Why 2011 was the year everything changed for Bitcoin
It wasn’t just the replica of the WikiLeaks affair that made 2011 a pivotal year for Bitcoin. First, he saw the arrival of knockoffs: developers used Bitcoin as a model to create new forms of digital money – sometimes dubbed “altcoins” – by adding new functionality. Namecoin and Litecoin, two standout examples, were both launched in 2011, turning the space into a competition between multiple cryptocurrencies. Others that followed were little more than jokes – Exhibit A: Elon Musk’s favorite, Dogecoin – used as speculative fodder in online markets; still others were outright scams.
It was also the year Vitalik Buterin, a 17-year-old Russian-Canadian programmer, began working on the launch of a trade publication, Bitcoin Magazine. Two years later, Buterin would play a pivotal role in the creation of Ethereum, which sparked a paradigm shift across the scene. Currently, the second most valuable cryptocurrency, Ethereum’s bet was to extend Bitcoin logic to areas other than money, aiming for a decentralized ecosystem where entire digital businesses could theoretically be created and run without staff or management. . If Bitcoin had aspired to be stateless money, Ethereum’s plan was to become an Internet without Big Tech.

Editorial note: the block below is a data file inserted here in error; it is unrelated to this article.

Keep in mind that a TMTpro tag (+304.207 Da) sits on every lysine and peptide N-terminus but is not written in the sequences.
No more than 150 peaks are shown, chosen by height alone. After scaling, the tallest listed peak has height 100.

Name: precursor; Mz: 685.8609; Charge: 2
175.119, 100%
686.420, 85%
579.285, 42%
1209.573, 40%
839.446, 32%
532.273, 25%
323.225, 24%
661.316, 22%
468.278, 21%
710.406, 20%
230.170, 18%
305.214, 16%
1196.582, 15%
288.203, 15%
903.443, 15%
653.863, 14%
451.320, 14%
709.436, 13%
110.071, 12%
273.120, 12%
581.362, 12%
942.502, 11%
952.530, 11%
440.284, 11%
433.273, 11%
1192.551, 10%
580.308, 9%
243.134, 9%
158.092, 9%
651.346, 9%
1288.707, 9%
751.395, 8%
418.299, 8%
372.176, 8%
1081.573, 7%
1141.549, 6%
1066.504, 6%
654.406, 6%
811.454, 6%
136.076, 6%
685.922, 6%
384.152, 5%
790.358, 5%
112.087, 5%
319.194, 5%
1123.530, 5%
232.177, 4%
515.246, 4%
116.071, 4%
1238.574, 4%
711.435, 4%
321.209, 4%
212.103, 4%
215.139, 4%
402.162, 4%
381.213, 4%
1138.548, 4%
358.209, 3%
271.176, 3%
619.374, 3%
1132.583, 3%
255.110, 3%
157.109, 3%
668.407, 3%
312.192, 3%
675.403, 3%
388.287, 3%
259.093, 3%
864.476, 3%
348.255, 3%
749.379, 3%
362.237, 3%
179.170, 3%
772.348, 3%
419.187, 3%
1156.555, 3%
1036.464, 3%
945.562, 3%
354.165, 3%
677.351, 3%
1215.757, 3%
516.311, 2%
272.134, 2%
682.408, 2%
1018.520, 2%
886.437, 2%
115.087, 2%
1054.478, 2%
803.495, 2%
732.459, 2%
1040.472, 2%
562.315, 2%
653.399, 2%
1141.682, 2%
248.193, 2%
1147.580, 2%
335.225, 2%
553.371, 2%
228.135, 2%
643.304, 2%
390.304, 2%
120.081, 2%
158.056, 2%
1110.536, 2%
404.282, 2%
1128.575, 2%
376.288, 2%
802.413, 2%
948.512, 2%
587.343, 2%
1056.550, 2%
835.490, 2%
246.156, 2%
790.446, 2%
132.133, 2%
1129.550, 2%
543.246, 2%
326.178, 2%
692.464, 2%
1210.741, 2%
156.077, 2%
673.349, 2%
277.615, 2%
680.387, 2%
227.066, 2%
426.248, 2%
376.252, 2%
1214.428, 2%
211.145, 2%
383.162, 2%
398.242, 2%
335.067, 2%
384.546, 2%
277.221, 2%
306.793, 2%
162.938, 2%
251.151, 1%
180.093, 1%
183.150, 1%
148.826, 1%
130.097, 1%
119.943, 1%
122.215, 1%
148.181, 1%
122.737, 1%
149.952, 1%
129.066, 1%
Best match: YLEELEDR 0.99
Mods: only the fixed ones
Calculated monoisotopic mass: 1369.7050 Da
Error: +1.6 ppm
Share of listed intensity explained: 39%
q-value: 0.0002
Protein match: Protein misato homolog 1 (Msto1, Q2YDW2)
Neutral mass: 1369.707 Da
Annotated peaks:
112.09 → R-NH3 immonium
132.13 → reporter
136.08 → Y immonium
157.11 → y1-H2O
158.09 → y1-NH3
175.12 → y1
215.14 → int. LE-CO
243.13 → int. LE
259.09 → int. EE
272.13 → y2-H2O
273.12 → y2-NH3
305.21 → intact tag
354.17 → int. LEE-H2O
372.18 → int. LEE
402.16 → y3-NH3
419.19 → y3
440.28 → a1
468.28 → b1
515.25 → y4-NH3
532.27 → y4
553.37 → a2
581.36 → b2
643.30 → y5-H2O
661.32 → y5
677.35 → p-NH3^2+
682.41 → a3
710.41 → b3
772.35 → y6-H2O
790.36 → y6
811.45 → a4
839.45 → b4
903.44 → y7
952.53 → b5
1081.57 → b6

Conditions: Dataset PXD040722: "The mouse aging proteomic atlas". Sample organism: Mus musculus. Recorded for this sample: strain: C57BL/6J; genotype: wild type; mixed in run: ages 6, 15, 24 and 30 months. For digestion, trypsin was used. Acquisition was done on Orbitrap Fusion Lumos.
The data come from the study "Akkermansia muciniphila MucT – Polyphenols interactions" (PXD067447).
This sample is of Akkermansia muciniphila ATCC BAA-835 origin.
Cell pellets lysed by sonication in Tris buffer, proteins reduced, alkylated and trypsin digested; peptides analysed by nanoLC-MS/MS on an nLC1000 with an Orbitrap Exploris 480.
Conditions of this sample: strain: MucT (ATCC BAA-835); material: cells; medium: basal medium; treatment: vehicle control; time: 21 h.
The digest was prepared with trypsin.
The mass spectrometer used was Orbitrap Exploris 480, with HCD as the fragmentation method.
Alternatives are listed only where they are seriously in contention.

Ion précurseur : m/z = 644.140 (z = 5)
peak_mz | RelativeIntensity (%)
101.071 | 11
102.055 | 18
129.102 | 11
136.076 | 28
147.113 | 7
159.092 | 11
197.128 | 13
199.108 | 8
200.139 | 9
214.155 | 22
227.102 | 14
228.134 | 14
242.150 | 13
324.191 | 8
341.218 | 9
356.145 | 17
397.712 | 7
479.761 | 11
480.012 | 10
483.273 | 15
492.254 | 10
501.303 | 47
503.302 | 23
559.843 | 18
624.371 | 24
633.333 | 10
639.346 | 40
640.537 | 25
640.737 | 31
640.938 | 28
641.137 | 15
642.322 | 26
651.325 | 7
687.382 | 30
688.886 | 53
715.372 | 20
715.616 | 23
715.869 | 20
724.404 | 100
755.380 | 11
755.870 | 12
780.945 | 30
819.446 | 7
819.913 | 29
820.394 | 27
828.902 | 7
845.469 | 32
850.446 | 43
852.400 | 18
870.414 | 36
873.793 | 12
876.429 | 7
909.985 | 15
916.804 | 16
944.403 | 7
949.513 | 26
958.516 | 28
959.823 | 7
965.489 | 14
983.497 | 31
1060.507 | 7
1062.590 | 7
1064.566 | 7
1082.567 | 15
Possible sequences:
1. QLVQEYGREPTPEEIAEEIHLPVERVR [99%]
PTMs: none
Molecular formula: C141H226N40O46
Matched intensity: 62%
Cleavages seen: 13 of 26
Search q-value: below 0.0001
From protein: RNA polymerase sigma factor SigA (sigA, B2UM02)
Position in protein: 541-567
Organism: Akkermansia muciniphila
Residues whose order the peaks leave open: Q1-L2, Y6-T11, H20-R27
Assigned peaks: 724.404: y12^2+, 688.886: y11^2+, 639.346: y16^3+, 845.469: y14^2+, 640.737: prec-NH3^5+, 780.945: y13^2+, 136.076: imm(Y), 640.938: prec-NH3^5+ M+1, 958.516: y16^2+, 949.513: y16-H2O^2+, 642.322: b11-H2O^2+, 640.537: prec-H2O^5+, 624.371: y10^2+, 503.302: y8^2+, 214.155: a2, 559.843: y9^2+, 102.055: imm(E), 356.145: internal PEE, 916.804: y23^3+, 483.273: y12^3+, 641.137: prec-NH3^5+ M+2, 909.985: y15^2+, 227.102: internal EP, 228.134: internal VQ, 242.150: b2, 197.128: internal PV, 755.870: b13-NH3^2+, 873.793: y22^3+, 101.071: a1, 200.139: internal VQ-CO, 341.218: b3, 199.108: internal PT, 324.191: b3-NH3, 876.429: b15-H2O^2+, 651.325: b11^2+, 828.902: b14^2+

And 2011 was the year Ross Ulbricht, a Texas-born libertarian, launched Silk Road, an online marketplace for illegal drugs, which existed on the dark web and used Bitcoin as a form of payment, which he always has. struggling a decade later, even though in 2020 illicit activity only accounted for $ 10.0 billion or 0.34% of global Bitcoin transactions. If Silk Road was able to popularize Bitcoin among a new crowd (that of drug buyers), it was the much publicized demise of Silk Road in October 2013 that arguably helped the use of Bitcoin to rise worldwide.